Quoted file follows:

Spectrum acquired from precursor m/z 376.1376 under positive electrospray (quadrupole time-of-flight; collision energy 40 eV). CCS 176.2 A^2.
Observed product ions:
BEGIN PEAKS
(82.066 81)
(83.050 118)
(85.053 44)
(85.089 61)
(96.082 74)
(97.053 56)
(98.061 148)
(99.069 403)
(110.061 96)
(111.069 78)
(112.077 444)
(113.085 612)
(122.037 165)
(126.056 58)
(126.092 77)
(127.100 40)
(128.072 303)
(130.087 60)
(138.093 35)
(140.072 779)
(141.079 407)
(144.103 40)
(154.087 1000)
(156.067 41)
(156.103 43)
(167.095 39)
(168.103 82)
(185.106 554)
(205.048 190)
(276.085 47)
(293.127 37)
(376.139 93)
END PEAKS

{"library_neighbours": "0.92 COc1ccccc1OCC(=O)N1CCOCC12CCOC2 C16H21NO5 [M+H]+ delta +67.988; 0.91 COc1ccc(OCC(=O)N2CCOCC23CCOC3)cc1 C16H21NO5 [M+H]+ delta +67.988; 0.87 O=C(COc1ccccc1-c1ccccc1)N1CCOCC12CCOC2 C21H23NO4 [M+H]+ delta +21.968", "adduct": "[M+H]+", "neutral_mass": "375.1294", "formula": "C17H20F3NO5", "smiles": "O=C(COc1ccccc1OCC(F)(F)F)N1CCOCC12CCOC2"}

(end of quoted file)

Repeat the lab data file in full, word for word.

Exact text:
Spectrum acquired from precursor m/z 376.1376 under positive electrospray (quadrupole time-of-flight; collision energy 40 eV). CCS 176.2 A^2.
Observed product ions:
BEGIN PEAKS
(82.066 81)
(83.050 118)
(85.053 44)
(85.089 61)
(96.082 74)
(97.053 56)
(98.061 148)
(99.069 403)
(110.061 96)
(111.069 78)
(112.077 444)
(113.085 612)
(122.037 165)
(126.056 58)
(126.092 77)
(127.100 40)
(128.072 303)
(130.087 60)
(138.093 35)
(140.072 779)
(141.079 407)
(144.103 40)
(154.087 1000)
(156.067 41)
(156.103 43)
(167.095 39)
(168.103 82)
(185.106 554)
(205.048 190)
(276.085 47)
(293.127 37)
(376.139 93)
END PEAKS

{"library_neighbours": "0.92 COc1ccccc1OCC(=O)N1CCOCC12CCOC2 C16H21NO5 [M+H]+ delta +67.988; 0.91 COc1ccc(OCC(=O)N2CCOCC23CCOC3)cc1 C16H21NO5 [M+H]+ delta +67.988; 0.87 O=C(COc1ccccc1-c1ccccc1)N1CCOCC12CCOC2 C21H23NO4 [M+H]+ delta +21.968", "adduct": "[M+H]+", "neutral_mass": "375.1294", "formula": "C17H20F3NO5", "smiles": "O=C(COc1ccccc1OCC(F)(F)F)N1CCOCC12CCOC2"}